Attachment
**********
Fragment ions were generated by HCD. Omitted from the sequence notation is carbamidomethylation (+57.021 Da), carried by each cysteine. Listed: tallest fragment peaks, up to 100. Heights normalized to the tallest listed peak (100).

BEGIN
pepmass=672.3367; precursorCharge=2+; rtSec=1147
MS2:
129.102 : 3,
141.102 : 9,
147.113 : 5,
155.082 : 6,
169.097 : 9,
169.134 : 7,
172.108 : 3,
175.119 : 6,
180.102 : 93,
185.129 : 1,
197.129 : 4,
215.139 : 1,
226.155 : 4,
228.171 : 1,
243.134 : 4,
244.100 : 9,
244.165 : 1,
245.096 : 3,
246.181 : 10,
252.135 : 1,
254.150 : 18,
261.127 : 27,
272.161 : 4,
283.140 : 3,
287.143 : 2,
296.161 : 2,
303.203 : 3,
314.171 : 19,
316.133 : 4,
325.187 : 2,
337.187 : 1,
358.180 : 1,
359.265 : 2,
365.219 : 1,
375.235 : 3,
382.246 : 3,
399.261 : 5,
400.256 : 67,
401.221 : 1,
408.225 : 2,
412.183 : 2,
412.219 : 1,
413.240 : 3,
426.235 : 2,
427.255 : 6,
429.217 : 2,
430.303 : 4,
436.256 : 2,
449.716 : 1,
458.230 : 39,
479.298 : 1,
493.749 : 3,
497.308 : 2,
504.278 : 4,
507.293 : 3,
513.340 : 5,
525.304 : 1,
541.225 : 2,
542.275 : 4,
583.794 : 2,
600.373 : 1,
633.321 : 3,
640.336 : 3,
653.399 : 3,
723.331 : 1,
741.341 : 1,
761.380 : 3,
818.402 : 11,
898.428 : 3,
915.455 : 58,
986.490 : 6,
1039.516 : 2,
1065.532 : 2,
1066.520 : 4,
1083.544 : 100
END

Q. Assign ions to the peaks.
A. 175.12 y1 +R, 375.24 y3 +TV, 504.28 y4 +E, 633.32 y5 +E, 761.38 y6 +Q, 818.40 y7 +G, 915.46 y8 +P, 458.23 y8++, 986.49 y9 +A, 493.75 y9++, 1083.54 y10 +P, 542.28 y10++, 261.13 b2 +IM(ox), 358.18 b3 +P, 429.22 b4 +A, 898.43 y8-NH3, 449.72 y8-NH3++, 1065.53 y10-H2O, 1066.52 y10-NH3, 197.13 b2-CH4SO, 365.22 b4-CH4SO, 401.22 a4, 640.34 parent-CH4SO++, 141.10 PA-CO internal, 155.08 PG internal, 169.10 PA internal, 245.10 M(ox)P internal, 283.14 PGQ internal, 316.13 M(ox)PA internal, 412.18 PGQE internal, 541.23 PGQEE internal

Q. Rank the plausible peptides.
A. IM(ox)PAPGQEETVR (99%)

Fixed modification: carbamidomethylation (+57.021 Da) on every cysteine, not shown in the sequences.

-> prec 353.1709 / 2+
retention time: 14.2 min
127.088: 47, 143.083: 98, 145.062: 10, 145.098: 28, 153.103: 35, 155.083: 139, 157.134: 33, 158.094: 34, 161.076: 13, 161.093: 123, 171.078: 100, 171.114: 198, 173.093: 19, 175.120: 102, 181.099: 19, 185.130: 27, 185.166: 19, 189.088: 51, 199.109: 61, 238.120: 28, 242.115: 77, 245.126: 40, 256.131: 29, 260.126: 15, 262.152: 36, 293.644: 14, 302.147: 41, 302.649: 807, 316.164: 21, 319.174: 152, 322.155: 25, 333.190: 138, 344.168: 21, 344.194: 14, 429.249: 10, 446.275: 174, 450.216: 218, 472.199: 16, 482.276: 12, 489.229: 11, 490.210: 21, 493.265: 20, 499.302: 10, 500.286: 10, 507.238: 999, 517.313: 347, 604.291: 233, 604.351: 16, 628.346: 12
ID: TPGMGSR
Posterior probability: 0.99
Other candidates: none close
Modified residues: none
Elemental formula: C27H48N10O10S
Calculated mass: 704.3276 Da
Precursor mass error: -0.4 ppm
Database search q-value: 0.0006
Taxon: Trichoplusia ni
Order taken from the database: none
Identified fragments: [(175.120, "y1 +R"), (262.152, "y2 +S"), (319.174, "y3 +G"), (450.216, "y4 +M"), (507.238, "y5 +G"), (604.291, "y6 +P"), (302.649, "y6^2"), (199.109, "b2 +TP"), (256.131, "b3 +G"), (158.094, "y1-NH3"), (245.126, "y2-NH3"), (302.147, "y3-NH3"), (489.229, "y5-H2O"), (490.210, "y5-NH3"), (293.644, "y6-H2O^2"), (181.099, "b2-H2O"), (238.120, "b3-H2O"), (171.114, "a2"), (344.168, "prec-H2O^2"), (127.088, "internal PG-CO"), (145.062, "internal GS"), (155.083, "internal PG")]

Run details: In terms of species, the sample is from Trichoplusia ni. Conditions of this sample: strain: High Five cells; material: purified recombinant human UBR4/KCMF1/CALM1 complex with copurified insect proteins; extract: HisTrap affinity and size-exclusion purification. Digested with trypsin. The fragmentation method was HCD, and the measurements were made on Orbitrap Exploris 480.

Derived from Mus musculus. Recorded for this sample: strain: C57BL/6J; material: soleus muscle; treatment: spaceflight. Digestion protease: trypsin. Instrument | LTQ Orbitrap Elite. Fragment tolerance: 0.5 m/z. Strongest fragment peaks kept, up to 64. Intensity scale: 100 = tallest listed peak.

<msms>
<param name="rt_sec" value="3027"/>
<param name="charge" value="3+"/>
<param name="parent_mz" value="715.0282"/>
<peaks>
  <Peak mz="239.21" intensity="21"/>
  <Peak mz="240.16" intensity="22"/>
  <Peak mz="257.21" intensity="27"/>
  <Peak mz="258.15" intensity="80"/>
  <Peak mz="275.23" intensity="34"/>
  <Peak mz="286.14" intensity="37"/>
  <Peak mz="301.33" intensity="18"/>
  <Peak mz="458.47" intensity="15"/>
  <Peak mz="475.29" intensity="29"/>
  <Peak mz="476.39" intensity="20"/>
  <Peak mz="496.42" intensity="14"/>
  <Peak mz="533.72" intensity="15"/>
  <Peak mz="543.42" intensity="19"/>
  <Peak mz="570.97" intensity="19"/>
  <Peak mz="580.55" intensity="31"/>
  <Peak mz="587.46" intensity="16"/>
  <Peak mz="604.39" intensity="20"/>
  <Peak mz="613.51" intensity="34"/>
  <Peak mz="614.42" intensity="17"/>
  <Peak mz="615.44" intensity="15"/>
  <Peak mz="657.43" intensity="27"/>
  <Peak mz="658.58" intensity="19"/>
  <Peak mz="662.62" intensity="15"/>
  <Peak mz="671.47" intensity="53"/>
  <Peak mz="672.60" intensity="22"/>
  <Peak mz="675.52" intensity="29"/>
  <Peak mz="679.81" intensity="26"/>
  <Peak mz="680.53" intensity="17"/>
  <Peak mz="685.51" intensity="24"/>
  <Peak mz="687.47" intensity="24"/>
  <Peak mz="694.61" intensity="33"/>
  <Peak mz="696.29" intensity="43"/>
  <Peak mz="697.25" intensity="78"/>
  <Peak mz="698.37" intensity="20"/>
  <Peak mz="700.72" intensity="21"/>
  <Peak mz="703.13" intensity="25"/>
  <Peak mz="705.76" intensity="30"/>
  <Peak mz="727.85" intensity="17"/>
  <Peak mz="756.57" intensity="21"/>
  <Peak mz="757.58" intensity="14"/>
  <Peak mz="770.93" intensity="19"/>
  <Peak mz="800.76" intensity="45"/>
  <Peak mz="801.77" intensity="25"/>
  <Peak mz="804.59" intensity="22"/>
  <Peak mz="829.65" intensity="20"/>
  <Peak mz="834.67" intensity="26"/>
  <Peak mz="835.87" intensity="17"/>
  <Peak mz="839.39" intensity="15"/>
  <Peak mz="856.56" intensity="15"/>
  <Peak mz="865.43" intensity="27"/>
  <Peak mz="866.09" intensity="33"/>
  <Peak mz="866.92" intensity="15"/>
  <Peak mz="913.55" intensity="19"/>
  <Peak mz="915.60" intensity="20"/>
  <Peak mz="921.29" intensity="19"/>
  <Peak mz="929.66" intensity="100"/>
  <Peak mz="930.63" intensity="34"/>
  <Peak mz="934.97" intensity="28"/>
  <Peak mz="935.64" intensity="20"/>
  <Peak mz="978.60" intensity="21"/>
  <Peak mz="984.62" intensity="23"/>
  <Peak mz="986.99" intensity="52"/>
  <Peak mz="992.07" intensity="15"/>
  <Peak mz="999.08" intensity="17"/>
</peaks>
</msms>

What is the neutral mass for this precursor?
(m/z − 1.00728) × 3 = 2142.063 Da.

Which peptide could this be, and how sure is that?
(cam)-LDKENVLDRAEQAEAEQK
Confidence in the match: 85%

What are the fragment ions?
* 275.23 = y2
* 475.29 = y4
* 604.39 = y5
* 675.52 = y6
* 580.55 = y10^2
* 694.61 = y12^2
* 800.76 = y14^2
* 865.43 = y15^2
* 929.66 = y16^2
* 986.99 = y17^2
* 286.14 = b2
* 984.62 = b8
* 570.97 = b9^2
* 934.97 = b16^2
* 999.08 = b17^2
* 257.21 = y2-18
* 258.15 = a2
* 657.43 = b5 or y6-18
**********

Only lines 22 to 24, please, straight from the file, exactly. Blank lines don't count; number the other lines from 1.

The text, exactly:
245.096 : 3,
246.181 : 10,
252.135 : 1,